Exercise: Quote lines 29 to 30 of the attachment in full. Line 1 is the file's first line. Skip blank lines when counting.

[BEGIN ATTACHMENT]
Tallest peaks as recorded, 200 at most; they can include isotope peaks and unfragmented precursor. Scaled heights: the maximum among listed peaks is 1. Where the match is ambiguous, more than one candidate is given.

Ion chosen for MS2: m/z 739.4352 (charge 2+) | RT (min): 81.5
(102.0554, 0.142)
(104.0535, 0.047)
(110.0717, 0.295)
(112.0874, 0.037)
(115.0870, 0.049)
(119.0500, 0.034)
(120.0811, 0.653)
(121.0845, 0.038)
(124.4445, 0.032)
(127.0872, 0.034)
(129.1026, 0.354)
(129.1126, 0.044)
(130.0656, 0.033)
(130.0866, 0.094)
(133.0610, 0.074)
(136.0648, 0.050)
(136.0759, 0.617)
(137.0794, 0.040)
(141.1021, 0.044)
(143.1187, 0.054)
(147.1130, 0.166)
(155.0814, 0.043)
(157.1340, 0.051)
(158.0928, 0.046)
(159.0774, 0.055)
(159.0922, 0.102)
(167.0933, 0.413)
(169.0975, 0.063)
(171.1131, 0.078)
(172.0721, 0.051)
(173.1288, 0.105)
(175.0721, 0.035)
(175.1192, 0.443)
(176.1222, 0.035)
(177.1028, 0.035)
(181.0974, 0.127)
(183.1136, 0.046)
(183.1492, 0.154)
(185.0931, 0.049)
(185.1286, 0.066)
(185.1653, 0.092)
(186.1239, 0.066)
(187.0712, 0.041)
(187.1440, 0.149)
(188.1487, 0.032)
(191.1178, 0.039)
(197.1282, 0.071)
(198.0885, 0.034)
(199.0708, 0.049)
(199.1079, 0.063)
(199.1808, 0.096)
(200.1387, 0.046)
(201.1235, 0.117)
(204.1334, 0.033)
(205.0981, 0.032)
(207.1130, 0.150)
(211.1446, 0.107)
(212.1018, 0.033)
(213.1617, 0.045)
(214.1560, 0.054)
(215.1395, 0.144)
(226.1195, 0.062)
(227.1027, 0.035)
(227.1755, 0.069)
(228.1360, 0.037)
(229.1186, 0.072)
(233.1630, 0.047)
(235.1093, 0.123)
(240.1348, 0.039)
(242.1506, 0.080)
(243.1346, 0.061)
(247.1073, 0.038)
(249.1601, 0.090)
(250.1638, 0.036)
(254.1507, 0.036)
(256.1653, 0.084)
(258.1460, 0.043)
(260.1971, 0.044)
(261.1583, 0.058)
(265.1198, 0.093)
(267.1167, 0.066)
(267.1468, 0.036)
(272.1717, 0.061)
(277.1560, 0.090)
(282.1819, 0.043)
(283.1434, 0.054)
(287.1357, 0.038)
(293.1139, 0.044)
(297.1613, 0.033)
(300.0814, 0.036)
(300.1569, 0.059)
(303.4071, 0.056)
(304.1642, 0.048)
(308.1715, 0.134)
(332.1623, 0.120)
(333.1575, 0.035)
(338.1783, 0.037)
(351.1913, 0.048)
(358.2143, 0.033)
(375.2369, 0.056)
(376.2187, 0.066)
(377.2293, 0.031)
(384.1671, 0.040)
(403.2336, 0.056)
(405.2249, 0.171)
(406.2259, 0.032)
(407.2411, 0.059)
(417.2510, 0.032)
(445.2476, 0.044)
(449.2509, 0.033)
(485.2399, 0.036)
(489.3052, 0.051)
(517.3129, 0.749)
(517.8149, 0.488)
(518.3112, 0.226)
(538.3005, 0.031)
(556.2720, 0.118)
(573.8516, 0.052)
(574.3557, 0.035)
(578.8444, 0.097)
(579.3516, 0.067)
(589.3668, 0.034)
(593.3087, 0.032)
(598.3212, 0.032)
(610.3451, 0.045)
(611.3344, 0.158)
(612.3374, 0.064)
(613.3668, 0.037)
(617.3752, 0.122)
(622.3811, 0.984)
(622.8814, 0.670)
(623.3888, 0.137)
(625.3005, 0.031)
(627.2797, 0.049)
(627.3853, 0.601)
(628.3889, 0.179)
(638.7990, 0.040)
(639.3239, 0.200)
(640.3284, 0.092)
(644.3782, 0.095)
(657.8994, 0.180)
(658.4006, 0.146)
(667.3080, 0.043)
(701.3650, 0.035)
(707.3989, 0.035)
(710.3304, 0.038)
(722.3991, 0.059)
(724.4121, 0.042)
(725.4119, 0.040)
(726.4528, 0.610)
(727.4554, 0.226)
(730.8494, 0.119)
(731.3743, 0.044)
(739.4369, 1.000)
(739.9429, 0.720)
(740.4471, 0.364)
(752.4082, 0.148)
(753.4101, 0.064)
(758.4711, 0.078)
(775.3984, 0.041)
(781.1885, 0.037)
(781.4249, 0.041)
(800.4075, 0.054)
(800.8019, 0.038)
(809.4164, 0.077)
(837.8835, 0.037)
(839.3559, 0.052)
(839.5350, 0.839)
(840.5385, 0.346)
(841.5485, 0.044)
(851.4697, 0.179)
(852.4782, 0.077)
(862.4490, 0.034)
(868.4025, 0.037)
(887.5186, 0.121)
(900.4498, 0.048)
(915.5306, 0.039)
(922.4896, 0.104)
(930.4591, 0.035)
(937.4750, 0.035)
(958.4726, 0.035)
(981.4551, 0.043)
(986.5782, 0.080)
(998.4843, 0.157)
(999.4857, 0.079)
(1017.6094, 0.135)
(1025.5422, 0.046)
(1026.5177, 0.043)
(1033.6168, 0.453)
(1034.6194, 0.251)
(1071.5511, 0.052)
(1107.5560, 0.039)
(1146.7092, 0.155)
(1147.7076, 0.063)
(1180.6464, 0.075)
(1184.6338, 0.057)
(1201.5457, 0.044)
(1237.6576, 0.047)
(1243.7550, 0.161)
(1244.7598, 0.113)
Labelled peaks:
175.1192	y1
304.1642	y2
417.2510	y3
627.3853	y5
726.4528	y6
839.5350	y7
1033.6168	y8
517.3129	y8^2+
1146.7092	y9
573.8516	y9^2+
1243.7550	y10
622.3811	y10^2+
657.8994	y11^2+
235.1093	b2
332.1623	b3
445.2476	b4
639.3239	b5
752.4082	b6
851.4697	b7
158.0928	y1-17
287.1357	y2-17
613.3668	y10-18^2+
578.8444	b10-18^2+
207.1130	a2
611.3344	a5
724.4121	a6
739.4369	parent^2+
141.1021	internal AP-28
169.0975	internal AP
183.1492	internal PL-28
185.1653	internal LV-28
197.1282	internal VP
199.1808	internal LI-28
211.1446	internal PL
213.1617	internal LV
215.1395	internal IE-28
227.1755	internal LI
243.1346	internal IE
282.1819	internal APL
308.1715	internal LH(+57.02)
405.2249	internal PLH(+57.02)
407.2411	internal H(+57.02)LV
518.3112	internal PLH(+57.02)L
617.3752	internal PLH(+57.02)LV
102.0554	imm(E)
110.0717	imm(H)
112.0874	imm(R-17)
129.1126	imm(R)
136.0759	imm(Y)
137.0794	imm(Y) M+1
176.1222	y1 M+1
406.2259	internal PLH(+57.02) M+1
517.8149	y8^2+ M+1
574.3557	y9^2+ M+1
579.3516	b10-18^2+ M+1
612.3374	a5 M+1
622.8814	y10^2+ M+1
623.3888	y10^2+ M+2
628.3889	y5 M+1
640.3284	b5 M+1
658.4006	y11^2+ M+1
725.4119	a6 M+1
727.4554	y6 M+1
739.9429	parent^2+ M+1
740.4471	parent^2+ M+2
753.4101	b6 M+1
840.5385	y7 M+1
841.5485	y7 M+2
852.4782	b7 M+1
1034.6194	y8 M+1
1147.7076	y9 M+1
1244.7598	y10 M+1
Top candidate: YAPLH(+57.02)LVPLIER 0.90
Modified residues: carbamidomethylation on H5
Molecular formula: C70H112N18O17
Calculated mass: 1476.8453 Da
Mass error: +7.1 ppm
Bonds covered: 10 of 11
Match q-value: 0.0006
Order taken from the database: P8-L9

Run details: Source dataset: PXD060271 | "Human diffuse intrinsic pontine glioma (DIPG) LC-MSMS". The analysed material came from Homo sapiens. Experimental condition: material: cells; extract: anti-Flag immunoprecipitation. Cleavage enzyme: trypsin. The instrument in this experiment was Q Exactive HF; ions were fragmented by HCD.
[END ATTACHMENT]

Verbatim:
(167.0933, 0.413)
(169.0975, 0.063)